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Ruth couldn’t believe it. Fifteen minutes she’d been waiting in front of the school, and Dewayne, her son, was nowhere in sight. She threw her car back in gear, jerked out into the road, and slammed her foot on the pedal. He’d done it again.

She sped across town, fuming, until she saw the line of people that started a block from Joan’s house. Ruth slowed, trying to spot Dewayne, then circled and came back when she didn’t see him. She pulled up to the curb in front of the house, ignoring the “No Parking” sign stuck into the yard. She climbed out, slammed the door, and marched up to the house.

“There’s a line here, miss,” someone said behind her, but she ignored it.

She stalked across the porch and banged on the door. Inside, someone said, “Not yet.” She knocked again, louder. The same voice answered, more firmly this time, “We’re not ready.” Ruth let her annoyance overwhelm her long enough to reach a brash hand to the doorknob, and open it. She was greeted by Joan.

“Well Ruthie! Come to see the miracle?”

Ruth’s rage stuttered momentarily when faced with Joan’s smiling face. Ruth surfaced long enough to ask, “Is Dewayne here?”

“Is he?” She looked around. “Oh, I guess he is.” She led Ruth through the house, through the living room and to the back, where the Door was. The line stopped outside on the porch, and picked back up at the Door. There were only four people there, though. A man and a woman were standing, with an annoyed patience, as though they wanted anyone who saw them, especially any divine beings, to know that they were being patient. They were watching an old woman stare through the window in the Door. Dewayne was behind them.

“Would you like to see it? You could cut in line,” Joan said, conspiratorially leaning in.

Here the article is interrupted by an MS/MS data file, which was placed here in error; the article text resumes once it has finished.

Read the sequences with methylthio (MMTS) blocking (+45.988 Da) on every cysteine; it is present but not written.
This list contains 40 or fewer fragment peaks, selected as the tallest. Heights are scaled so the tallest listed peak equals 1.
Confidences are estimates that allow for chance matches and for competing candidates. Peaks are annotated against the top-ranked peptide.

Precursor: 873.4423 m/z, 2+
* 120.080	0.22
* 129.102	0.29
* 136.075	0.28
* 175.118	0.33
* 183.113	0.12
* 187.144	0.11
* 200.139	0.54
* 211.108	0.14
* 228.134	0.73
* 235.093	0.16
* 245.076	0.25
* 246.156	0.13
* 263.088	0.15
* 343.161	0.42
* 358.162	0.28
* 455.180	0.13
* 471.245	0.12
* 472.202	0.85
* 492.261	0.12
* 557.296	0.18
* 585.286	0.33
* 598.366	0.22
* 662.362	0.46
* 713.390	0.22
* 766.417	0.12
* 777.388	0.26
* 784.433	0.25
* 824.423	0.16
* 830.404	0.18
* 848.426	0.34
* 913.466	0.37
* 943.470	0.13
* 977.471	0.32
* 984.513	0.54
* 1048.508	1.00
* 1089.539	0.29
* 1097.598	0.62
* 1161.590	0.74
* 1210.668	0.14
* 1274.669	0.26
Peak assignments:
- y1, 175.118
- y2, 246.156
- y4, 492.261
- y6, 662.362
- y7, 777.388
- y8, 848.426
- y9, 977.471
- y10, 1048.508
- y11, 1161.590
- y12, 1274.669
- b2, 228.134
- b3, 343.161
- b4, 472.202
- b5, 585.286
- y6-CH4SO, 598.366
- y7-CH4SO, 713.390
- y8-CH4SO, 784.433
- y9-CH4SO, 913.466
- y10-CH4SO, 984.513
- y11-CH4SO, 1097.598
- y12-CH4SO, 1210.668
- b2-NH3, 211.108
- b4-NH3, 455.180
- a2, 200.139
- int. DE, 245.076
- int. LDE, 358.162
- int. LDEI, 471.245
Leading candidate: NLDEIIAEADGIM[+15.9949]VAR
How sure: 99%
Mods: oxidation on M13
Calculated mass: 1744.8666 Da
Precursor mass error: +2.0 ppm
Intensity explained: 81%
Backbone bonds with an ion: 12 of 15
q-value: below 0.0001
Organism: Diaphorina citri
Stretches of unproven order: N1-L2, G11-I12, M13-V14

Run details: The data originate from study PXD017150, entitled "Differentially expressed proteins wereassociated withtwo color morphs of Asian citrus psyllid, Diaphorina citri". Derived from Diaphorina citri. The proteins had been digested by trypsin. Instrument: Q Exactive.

“No, thanks. We’ve got to get back. Are you about ready, Dewayne?” Ruth said.

Dewayne turned, his smile fading.

“I haven’t seen it yet,” he said

“Well that’s too bad. We’re running late as it is,” Ruth said, patiently.

“But I’m almost there!”

“Plenty of time for that later. Now we have to go.”

“Just five more minutes!” Dewayne pleaded.


The old woman at the door turned at the sound of Ruth’s voice, and the man behind her took that opportunity to edge up behind her. Everyone else was staring at Ruth.

“It’s worth the wait,” Joan said. “Just a few minutes to see a modern day miracle.”

“Thanks for watching him, ” Ruth said to Joan, taking Dewayne’s hand.

“Any time,” Joan said. “You should drop by yourself. We could catch up on old times.”

“Sure,” Ruth said. She left, dragging Dewayne behind her.

Ruth avoided looking Dewayne in the eyes until her anger passed. They weren’t the eyes of a ten year old. They were his father’s eyes, dark brown, and buried under thick glasses like rich soil covered with water. It was hard for her to think of him as so far removed from herself. He was growing up and away from her, and he was putting on weight like he could smell a long drought ahead. He had the same dusty, brown hair she’d hated every time she caught a glimpse of it on herself in a mirror, but on him it looked fine. His face always carried a determined look of intense concentration, and it was a rare moment when she could break the spell life seemed to have cast on him, and make him laugh. He tended to take things very seriously, and hold a grudge, which was perhaps the only other trait he got from her.

“How was school?” Ruth asked, nosing the car away from Joan’s house.

“Look, I’m sorry, okay?. I know you don’t like Aunt Joan—”

“Aunt Joan?” Ruth cut him off.

“She said to call her that. Cause you and her were like sisters.”

“Phfft,” Ruth snorted. “Cousins. There’s a difference. And I don’t dislike Joan. What I don’t like is you lying to me. Telling me you’re going to be one place, and not being there.”

“Sorry,” Dewayne said. “But if I told you I was going to see the miracle, you wouldn’t let me.”

“Oh good plan. And you shouldn’t use that word so lightly, just cause everyone else does,” Ruth said.

“What word?”